Is the best way to protect America to spend over a hundred billion dollars, to see over 2000 of our soldiers killed, to reduce our combat readiness by a huge amount, in order to bring freedom to Iraq?
Bush has this wonderful dream that, if Iraq is free, then freedom will spread through the Middle East. It's a nice dream; I have no problem with that dream, but shouldn't we be demanding something more solid than dreams?
The neo-con dream sounded nice; we invade, overwhelm the Iraqi military, install an interim government, hold elections, and bam, a fast, cheap victory.
But even before the war started, Colin Powell was warning that it might not be that easy. Now, how many people are more respected, in military and civilian roles, than Colin Powell? We had a lot of other people who were giving warnings, but Colin Powell was the Secretary of State, chosen by George W. Bush, and however much Bush trusted other folks, he should have trusted Powell, too.
So, the success of the dream wasn't a certainty, either.
WMDs? Bush knew that the intelligence wasn't solid, but trusted George Tenet.
Al Quaeda? There were bigger fish to fry than Iraq. Al Quaeda didn't have a meaningful working relationship with Iraq. We could have gotten a lot more damage done to Al Quaeda at a much lower cost, if we'd done something else.
Freedom for the Iraqis? A noble idea, a wonderful dream, but again, it should not have been our top priority.
Now, I'll grant you: now that we've invaded, we have to see it through. We don't have a choice. Mind, we should be deciding right now what circumstances have to be met for us to leave. Not a timeline, but we should be deciding when we'll say "we've done all we can", and leave.
Otherwise, we could stay stuck in Iraq, losing the lives of our soldiers, and losing billions of dollars, indefinitely.
How many trained soldiers will the Iraqis need? What should their government look like? What jobs do we need to complete, so that we can say we're done, we've won?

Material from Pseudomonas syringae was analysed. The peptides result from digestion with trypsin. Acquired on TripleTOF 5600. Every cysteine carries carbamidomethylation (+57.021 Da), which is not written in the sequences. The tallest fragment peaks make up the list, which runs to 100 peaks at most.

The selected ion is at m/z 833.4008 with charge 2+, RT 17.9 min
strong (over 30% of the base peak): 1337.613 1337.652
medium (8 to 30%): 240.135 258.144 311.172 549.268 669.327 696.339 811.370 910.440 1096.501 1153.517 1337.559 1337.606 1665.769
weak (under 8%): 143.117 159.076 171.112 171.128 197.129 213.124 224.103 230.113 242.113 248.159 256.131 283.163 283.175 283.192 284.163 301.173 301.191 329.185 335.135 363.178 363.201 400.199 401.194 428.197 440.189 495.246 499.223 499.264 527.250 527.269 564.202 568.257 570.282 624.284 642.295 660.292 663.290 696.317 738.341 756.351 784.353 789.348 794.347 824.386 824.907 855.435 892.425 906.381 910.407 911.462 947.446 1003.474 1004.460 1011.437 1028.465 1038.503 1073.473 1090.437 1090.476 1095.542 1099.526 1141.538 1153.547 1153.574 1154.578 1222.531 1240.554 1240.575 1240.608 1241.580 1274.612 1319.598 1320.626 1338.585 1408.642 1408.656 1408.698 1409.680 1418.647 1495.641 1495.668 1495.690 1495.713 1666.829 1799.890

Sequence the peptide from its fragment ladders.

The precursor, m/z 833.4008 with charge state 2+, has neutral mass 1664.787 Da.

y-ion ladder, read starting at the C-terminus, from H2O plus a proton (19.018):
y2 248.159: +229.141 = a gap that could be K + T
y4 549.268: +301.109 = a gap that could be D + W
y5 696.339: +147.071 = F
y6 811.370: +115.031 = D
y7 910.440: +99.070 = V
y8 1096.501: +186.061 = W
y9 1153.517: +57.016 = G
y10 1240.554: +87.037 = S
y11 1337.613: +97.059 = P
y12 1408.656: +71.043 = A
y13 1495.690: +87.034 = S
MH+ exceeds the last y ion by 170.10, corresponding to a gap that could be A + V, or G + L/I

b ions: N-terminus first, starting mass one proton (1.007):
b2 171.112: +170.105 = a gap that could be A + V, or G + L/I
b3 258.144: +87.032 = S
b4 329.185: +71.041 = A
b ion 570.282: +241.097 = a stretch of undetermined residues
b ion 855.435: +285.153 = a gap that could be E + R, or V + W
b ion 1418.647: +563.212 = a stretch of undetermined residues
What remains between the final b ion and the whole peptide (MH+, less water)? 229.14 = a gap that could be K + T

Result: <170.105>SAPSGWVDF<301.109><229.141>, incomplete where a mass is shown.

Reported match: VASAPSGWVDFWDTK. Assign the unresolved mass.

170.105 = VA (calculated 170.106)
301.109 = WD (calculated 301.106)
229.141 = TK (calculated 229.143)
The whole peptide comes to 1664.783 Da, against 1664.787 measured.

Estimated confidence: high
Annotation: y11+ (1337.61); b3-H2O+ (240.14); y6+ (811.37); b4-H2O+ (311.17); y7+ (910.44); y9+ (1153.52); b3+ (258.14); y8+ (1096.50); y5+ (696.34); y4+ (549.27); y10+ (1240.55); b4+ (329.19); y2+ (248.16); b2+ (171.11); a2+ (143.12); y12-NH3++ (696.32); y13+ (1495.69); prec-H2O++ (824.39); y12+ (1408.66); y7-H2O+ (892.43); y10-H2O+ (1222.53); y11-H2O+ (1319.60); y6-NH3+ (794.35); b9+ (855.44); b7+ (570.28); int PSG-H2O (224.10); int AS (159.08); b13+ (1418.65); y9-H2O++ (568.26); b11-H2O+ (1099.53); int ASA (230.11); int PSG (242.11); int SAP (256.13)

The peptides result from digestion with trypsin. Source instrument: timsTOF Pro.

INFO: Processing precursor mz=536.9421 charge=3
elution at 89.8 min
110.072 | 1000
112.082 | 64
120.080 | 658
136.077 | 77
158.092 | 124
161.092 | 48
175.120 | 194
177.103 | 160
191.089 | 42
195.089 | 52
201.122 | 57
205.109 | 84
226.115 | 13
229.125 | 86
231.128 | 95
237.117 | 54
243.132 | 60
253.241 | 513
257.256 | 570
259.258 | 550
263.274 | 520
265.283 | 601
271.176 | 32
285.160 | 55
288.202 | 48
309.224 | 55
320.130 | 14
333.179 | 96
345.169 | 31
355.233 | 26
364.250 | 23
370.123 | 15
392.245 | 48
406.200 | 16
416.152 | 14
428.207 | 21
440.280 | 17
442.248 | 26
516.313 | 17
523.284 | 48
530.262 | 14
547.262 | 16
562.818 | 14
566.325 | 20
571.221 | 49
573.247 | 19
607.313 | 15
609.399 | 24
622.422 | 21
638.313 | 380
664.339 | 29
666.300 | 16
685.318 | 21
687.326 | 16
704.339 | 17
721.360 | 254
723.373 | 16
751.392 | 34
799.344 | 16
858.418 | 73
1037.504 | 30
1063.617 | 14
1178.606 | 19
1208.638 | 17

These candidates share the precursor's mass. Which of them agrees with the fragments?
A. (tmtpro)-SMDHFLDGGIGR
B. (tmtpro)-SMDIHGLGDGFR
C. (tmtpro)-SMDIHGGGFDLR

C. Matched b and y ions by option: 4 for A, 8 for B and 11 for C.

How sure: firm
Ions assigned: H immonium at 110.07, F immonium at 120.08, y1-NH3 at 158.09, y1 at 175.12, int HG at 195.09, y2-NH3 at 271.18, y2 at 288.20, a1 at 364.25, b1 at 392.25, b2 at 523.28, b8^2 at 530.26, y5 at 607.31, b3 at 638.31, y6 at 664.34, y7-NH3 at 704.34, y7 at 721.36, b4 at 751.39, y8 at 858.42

But while we're doing that, we should also be asking the question up above in the title.
Why are we in Iraq?
Not because of WMDs; they weren't there, and we had our suspicions before the invasion.
Not because of Al Quaeda; there were other, better targets.
Not because of freedom for the Iraqis; the cost is too high, and the lost opportunities to do other things is too great. No one would have chosen to pay this price to bring the Iraqis to this stage, not in the aftermath of 9/11.
No, we are in Iraq for one reason, one that over-rides all the others.
We are in Iraq because George W. Bush fucked up.
He trusted George Tenet, and shouldn't have. In other words, he fucked up.
He let himself be blinded by advisors who ignored the evidence that Iraq was not the next step in taking down Al Quaeda. In other words, he fucked up.
He chose a course that was too expensive, at a time when America could not afford that expense, to pursue a wonderful dream, without recognizing (despite Colin Powell's warnings) that he had been fed an unrealistic vision. In other words, he fucked up.
And now we have to clean up after he fucked up. And you know what? That doesn't bother me quite so much as the way everyone seems to believe that he's some kind of hero, that people won't even acknowledge that he fucked up.
People can make mistakes, and the occupant of the White House has the opportunity to make bigger mistakes than anyone else.
The thing is, a true leader will admit to mistakes, rather than hoping the spin doctors can insist they were actually wonderful ideas. A real man will admit to his mistakes, and find a solution, working that much harder, because he's determined to redeem himself.